Archives For Best Advice

I recently listened to the Audible version of Russ Robert’s book, How Adam Smith Can Change Your Life: An Unexpected Guide to Human Nature and Happiness*. It’s a great little book. I highly recommend it. This passage towards the end of the book stood out to me:

“Do you want to make the world a better place? Talk to your kids. Go on a date with your spouse without checking your e-mail. Read more Adam Smith and Jane Austen and P. G. Wodehouse and less of the Daily Kos and the Drudge Report. Smile at someone you don’t know or even like. Be nice to your parents, because you can never repay what they did for you. None of this necessarily shows up in some measure of gross domestic product. These actions don’t help pay the bills. They aren’t usually on our to-do list, so we don’t get the satisfaction of checking them off. A week can go by and nothing will happen if we don’t do them. But I think they are the stuff of the good life.”

One thing I would like to add to this quote in our quest of making the would a better place is: DO YOUR JOB!

Just think of all the time we would save if people just did their jobs. Whether it be delivering papers, serving meals, painting buildings, building houses, etc., people should just do their jobs. Martin Luther King said it best when he said, “Whatever your life’s work is, do it well. A man should do his job so well that the living, the dead, and the unborn could do it no better.”

Think of how much better people would feel about themselves if they just did their jobs. Call me crazy, but I don’t think a person can be truly happy when they don’t take pride in their work.

Let’s make the world a better place.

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THIS should be required reading for every high school senior and college kid:

How to Become a Millionaire by 30.

I would much rather our kids read stuff like this than all the garbage about income inequality, which tends to focus on failure instead of success.

Good, practical advice from Mr. Winget. Please share.

My neighbors’ son is getting married in June. Thinking about his wedding, made me think of all the “advice” I have for this couple.

I have a few things I can share from my own experience of being married nearly 17 years:

1. PATIENCE! It takes time for your finances to grow. When I moved to Texas in 1992, the ONLY stuff I brought with me was what I was able to fit in my 1988 Buick Skyhawk. Nearly 18 years later, we have a house full of stuff!

2. Don’t rush into any large purchases. Give yourselves time to adjust to married life before you decide where to live or what to drive.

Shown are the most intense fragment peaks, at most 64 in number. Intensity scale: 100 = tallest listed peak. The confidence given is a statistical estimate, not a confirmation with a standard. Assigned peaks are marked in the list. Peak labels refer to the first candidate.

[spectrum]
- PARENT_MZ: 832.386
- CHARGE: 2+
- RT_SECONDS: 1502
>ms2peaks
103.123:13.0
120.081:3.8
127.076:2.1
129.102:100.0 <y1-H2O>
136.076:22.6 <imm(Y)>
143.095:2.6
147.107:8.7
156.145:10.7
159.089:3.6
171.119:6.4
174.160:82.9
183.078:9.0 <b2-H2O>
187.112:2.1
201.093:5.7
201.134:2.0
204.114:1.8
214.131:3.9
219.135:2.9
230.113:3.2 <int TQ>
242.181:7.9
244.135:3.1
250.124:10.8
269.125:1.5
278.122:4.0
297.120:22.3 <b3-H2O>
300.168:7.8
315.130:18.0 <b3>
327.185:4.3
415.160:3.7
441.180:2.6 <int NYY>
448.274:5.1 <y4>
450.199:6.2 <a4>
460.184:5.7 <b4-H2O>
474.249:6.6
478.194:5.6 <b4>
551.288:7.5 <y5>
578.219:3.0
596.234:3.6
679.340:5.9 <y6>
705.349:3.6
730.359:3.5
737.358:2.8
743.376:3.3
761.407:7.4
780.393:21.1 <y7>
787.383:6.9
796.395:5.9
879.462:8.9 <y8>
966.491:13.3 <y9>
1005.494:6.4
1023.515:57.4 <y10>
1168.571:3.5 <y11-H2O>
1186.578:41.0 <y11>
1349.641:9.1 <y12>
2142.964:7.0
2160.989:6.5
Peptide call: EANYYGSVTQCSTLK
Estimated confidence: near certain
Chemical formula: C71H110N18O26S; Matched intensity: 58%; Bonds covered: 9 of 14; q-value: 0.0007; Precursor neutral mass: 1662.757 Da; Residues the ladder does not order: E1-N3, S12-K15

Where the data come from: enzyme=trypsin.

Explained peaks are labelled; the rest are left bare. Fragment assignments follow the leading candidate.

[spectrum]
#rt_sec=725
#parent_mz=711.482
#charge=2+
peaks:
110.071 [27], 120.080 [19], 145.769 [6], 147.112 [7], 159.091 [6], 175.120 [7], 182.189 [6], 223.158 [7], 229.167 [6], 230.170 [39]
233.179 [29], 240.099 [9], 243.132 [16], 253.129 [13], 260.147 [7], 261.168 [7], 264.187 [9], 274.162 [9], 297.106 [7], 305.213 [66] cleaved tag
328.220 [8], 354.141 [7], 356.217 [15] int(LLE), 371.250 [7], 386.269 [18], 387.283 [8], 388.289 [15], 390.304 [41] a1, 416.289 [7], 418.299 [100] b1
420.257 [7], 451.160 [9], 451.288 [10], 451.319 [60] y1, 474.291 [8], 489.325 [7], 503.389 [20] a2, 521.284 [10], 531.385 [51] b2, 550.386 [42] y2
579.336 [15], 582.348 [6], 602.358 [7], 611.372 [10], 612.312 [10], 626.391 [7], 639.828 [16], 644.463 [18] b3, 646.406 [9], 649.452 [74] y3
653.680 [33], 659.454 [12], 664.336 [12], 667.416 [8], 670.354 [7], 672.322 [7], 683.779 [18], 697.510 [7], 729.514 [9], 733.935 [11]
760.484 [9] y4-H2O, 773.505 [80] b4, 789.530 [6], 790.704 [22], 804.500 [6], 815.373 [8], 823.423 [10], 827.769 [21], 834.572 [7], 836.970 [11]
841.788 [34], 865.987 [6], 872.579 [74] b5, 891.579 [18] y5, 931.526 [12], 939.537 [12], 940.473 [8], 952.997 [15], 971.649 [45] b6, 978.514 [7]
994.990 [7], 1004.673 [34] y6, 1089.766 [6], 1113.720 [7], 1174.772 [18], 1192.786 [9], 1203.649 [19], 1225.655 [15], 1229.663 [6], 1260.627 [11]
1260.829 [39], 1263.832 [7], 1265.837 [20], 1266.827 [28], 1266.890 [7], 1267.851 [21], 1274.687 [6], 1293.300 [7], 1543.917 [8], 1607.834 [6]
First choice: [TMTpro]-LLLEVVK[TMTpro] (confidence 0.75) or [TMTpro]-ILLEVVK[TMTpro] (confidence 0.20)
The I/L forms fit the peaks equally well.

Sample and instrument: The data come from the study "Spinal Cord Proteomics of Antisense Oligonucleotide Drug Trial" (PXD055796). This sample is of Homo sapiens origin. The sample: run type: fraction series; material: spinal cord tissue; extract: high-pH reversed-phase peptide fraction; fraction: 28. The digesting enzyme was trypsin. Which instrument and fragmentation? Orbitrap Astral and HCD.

3. DON’T GET INTO CREDIT CARD DEBT! Avoid it like the plague. You’ll be thankful you did.

4. Create and stick to a BUDGET! It doesn’t have to be super-detailed and it doesn’t have to ruin your life. However, you need to have a grasp on where your money is going.

5. Put money aside for emergencies—even if it’s a small amount. It’s amazing how even a small cushion of a few hundred dollars can help in times of need.

6. Start saving for a down payment on a house as soon as possible.

7. Start saving for retirement as soon as possible. DON’T LET THE ASSET OF TIME GET AWAY FROM YOU. Even if you can only afford to save a small amount each month, save it.

8. If your finances are tight, cut out what you don’t need. My wife and I went without cable for many years.

9. Give each of you an allowance that can be spent on anything you wish and don’t criticize each other’s purchases.

10. Have a grocery budget and plan meal menus.

11. Take your lunch to work.

12. Buy some term life insurance.

13. Sit down together and write out a list of financial goals and talk through the prioritizing of those goals.

14. Decide whether or not you’re going to tithe or give to charity.

15. Seek financial advice from your parents (as long as they are good role models).

16. Read some basic books on financial planning and investing. A great place to start is Jeff Opdyke’s Financially Ever After: The Couples’ Guide to Managing Money and Bill Schultheis’ The New Coffeehouse Investor: How to Build Wealth, Ignore Wall Street, and Get on with Your Life*. I have not read Opdyke’s book but am very familiar with his style, having read his columns in the Wall Street Journal.

Thoughts? What would you like to offer?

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It’s May and that means graduation for lots of schools across the country. In the spirit of graduation and new starts, I thought it would be fun if we all offered our best advice to this year’s graduates.

What is one piece of advice or life lesson that you have for this year’s graduates (both high school and college)? It can be related to personal finance or life in general.

Here’s mine:

Prioritize your finances. Sit down with a pen and paper and write out all your financial needs and wants and then prioritize them. Work on the most important ones first. Even though you are only in your early 20s, make retirement planning one of your first priorities. Start your 401(k) or Roth IRA as soon as possible. Also, have a debate with yourself about the importance or necessity of each major purchase. Heed this advice and you’ll most likely be a happy camper 5, 10, 15+ years down the road.

Now it’s your turn. What’s your best advice?

Advice From Other Bloggers:

NOTE TO BLOGGERS: If you would rather write about this topic on your blog, do so and send me a link and I’ll link to it from this post.